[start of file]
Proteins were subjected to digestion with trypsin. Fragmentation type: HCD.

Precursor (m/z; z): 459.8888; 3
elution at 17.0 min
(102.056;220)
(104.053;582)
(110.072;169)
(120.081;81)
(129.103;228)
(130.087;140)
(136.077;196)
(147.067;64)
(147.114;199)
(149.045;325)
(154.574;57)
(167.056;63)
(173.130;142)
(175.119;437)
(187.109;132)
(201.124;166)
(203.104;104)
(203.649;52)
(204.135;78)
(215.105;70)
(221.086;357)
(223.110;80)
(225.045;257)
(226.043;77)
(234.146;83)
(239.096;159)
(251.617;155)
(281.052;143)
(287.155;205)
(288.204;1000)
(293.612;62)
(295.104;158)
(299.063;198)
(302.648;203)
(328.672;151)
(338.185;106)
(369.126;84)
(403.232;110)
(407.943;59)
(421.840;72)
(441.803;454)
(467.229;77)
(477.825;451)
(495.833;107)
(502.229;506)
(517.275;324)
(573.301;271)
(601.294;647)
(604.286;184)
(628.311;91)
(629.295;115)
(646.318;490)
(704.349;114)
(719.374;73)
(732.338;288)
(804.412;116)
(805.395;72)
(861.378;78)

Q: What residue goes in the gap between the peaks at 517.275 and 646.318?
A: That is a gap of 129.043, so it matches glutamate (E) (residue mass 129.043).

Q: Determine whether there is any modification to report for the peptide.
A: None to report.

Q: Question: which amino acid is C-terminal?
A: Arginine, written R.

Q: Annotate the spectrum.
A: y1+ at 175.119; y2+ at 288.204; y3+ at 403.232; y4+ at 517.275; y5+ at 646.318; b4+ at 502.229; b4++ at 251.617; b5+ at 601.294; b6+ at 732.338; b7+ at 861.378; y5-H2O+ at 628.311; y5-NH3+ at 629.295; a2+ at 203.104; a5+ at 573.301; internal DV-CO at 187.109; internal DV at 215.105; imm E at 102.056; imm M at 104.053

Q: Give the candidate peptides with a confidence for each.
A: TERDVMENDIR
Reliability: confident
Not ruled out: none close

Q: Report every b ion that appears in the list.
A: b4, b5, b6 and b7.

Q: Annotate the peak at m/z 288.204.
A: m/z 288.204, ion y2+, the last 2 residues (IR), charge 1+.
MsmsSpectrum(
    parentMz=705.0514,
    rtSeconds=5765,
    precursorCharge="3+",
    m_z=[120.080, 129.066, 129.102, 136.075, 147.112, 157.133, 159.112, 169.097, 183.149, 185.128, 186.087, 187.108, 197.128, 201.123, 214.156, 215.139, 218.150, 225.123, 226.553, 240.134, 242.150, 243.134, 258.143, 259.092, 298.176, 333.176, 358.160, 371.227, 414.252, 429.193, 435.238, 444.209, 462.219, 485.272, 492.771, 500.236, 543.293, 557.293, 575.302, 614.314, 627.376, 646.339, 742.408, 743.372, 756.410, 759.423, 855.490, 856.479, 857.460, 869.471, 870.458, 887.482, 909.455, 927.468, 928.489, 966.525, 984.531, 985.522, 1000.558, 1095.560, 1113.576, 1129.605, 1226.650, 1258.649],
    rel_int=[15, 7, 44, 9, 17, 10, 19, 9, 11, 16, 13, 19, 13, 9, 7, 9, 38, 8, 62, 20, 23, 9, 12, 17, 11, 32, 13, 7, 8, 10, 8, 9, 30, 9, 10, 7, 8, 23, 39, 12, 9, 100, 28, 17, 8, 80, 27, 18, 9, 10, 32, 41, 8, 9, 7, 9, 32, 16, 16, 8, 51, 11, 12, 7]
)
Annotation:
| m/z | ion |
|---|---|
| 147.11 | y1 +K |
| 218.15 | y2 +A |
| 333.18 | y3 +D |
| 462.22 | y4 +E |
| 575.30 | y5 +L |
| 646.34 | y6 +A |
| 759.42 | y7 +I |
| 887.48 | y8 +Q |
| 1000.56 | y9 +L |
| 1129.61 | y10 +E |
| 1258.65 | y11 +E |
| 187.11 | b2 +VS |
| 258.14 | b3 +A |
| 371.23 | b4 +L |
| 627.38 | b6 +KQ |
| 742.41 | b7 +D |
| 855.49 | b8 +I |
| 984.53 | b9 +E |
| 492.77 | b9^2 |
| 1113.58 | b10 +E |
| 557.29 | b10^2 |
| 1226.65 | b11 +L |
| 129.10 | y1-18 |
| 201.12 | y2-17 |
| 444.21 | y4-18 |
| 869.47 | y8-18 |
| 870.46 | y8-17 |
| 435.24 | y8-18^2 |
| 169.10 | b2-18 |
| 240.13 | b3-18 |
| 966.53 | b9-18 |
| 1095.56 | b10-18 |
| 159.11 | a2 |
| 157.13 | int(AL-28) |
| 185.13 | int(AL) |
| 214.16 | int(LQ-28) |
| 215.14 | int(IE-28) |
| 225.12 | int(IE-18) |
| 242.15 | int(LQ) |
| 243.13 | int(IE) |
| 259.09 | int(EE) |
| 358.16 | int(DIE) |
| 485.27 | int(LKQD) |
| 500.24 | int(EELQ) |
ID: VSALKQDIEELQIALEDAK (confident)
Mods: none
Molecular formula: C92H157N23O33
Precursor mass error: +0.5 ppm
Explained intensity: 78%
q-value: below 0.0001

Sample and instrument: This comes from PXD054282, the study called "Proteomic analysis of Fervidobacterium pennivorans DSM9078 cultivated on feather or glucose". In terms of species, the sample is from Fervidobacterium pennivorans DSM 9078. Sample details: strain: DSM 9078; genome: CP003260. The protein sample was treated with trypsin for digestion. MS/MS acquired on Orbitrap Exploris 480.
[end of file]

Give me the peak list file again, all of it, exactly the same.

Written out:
Proteins were subjected to digestion with trypsin. Fragmentation type: HCD.

Precursor (m/z; z): 459.8888; 3
elution at 17.0 min
(102.056;220)
(104.053;582)
(110.072;169)
(120.081;81)
(129.103;228)
(130.087;140)
(136.077;196)
(147.067;64)
(147.114;199)
(149.045;325)
(154.574;57)
(167.056;63)
(173.130;142)
(175.119;437)
(187.109;132)
(201.124;166)
(203.104;104)
(203.649;52)
(204.135;78)
(215.105;70)
(221.086;357)
(223.110;80)
(225.045;257)
(226.043;77)
(234.146;83)
(239.096;159)
(251.617;155)
(281.052;143)
(287.155;205)
(288.204;1000)
(293.612;62)
(295.104;158)
(299.063;198)
(302.648;203)
(328.672;151)
(338.185;106)
(369.126;84)
(403.232;110)
(407.943;59)
(421.840;72)
(441.803;454)
(467.229;77)
(477.825;451)
(495.833;107)
(502.229;506)
(517.275;324)
(573.301;271)
(601.294;647)
(604.286;184)
(628.311;91)
(629.295;115)
(646.318;490)
(704.349;114)
(719.374;73)
(732.338;288)
(804.412;116)
(805.395;72)
(861.378;78)

Q: What residue goes in the gap between the peaks at 517.275 and 646.318?
A: That is a gap of 129.043, so it matches glutamate (E) (residue mass 129.043).

Q: Determine whether there is any modification to report for the peptide.
A: None to report.

Q: Question: which amino acid is C-terminal?
A: Arginine, written R.

Q: Annotate the spectrum.
A: y1+ at 175.119; y2+ at 288.204; y3+ at 403.232; y4+ at 517.275; y5+ at 646.318; b4+ at 502.229; b4++ at 251.617; b5+ at 601.294; b6+ at 732.338; b7+ at 861.378; y5-H2O+ at 628.311; y5-NH3+ at 629.295; a2+ at 203.104; a5+ at 573.301; internal DV-CO at 187.109; internal DV at 215.105; imm E at 102.056; imm M at 104.053

Q: Give the candidate peptides with a confidence for each.
A: TERDVMENDIR
Reliability: confident
Not ruled out: none close

Q: Report every b ion that appears in the list.
A: b4, b5, b6 and b7.

Q: Annotate the peak at m/z 288.204.
A: m/z 288.204, ion y2+, the last 2 residues (IR), charge 1+.
MsmsSpectrum(
    parentMz=705.0514,
    rtSeconds=5765,
    precursorCharge="3+",
    m_z=[120.080, 129.066, 129.102, 136.075, 147.112, 157.133, 159.112, 169.097, 183.149, 185.128, 186.087, 187.108, 197.128, 201.123, 214.156, 215.139, 218.150, 225.123, 226.553, 240.134, 242.150, 243.134, 258.143, 259.092, 298.176, 333.176, 358.160, 371.227, 414.252, 429.193, 435.238, 444.209, 462.219, 485.272, 492.771, 500.236, 543.293, 557.293, 575.302, 614.314, 627.376, 646.339, 742.408, 743.372, 756.410, 759.423, 855.490, 856.479, 857.460, 869.471, 870.458, 887.482, 909.455, 927.468, 928.489, 966.525, 984.531, 985.522, 1000.558, 1095.560, 1113.576, 1129.605, 1226.650, 1258.649],
    rel_int=[15, 7, 44, 9, 17, 10, 19, 9, 11, 16, 13, 19, 13, 9, 7, 9, 38, 8, 62, 20, 23, 9, 12, 17, 11, 32, 13, 7, 8, 10, 8, 9, 30, 9, 10, 7, 8, 23, 39, 12, 9, 100, 28, 17, 8, 80, 27, 18, 9, 10, 32, 41, 8, 9, 7, 9, 32, 16, 16, 8, 51, 11, 12, 7]
)
Annotation:
| m/z | ion |
|---|---|
| 147.11 | y1 +K |
| 218.15 | y2 +A |
| 333.18 | y3 +D |
| 462.22 | y4 +E |
| 575.30 | y5 +L |
| 646.34 | y6 +A |
| 759.42 | y7 +I |
| 887.48 | y8 +Q |
| 1000.56 | y9 +L |
| 1129.61 | y10 +E |
| 1258.65 | y11 +E |
| 187.11 | b2 +VS |
| 258.14 | b3 +A |
| 371.23 | b4 +L |
| 627.38 | b6 +KQ |
| 742.41 | b7 +D |
| 855.49 | b8 +I |
| 984.53 | b9 +E |
| 492.77 | b9^2 |
| 1113.58 | b10 +E |
| 557.29 | b10^2 |
| 1226.65 | b11 +L |
| 129.10 | y1-18 |
| 201.12 | y2-17 |
| 444.21 | y4-18 |
| 869.47 | y8-18 |
| 870.46 | y8-17 |
| 435.24 | y8-18^2 |
| 169.10 | b2-18 |
| 240.13 | b3-18 |
| 966.53 | b9-18 |
| 1095.56 | b10-18 |
| 159.11 | a2 |
| 157.13 | int(AL-28) |
| 185.13 | int(AL) |
| 214.16 | int(LQ-28) |
| 215.14 | int(IE-28) |
| 225.12 | int(IE-18) |
| 242.15 | int(LQ) |
| 243.13 | int(IE) |
| 259.09 | int(EE) |
| 358.16 | int(DIE) |
| 485.27 | int(LKQD) |
| 500.24 | int(EELQ) |
ID: VSALKQDIEELQIALEDAK (confident)
Mods: none
Molecular formula: C92H157N23O33
Precursor mass error: +0.5 ppm
Explained intensity: 78%
q-value: below 0.0001

Sample and instrument: This comes from PXD054282, the study called "Proteomic analysis of Fervidobacterium pennivorans DSM9078 cultivated on feather or glucose". In terms of species, the sample is from Fervidobacterium pennivorans DSM 9078. Sample details: strain: DSM 9078; genome: CP003260. The protein sample was treated with trypsin for digestion. MS/MS acquired on Orbitrap Exploris 480.